The concept of a city exists as a site for curatorial practice to develop new strengths, publics, and methods of intervening within cultural life. City management, and its operational infrastructure, presents a substrate for contemporary curators to consider how the presentation of art is challenged and championed by practical necessities. What if curators cared for people the way they care for museum objects? How do we refurbish the definition of curator, as an individual who cares for, in a contemporary context? Departing from texts such as Mierle Laderman Ukeles' “Maintenance Manifesto,” a study of Black Mountain College, to Marcos ERRE’s intervention into concrete roads, this course asks students to develop and analyze the capacity for curatorial projects that exist outside of institutional boundaries.
"Contemporary art has always been deeply ingrained in Chicago's civic life. Art reflects stories and experiences, and has power to highlight marginalized voices whose stories must be heard. The policy issues that divide and unite us are inherently reflected in the lives, work, and interpretations of contemporary artists."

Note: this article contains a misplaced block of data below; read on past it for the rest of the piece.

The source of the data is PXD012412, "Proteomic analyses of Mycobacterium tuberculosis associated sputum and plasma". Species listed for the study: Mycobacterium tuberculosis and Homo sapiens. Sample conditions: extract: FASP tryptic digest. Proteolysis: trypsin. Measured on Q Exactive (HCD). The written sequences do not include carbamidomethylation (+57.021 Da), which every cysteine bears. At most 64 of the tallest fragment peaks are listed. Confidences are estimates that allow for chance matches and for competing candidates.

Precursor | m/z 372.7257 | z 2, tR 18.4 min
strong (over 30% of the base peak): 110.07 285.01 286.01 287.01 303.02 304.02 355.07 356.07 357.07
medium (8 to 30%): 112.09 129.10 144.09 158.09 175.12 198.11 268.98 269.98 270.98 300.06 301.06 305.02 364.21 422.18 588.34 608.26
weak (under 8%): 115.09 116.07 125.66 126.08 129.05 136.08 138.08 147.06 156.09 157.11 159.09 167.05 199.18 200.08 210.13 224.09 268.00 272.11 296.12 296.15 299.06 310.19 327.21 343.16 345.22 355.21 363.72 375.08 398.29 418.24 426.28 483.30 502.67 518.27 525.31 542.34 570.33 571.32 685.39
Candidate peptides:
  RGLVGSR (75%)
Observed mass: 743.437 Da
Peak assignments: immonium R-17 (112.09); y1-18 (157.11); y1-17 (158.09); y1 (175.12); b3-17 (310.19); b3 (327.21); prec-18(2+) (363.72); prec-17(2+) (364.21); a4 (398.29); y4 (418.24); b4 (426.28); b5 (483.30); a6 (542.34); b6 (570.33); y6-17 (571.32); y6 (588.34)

"As Assistant Curator at the Museum of Contemporary Art Chicago and a faculty lecturer at the School of the Art Institute of Chicago, Villalobos says, 'communities of color often view art museums and other cultural centers as elitist.' This, he says, 'is an opportune moment for institutions to revitalize connections to community organizations, aiming to bring the [museums] closer to the work done by civic and artistic communities.'”
"At the core of our mission we focus on developing a citizen or an individual that wants to participate in community, engage with the city, or engage with their neighborhood. This can all relate from rent regulation to youth development."
"On the last day, I took away messages of empowerment when many people openly voiced their ideas and frustrations with the cultural system. Although there is still a lot of work to be done, there were many success stories […] and first steps toward increasing general representation, support and education of our youth, and talks of cultural worker empowerment inclusive of educators and museum workers."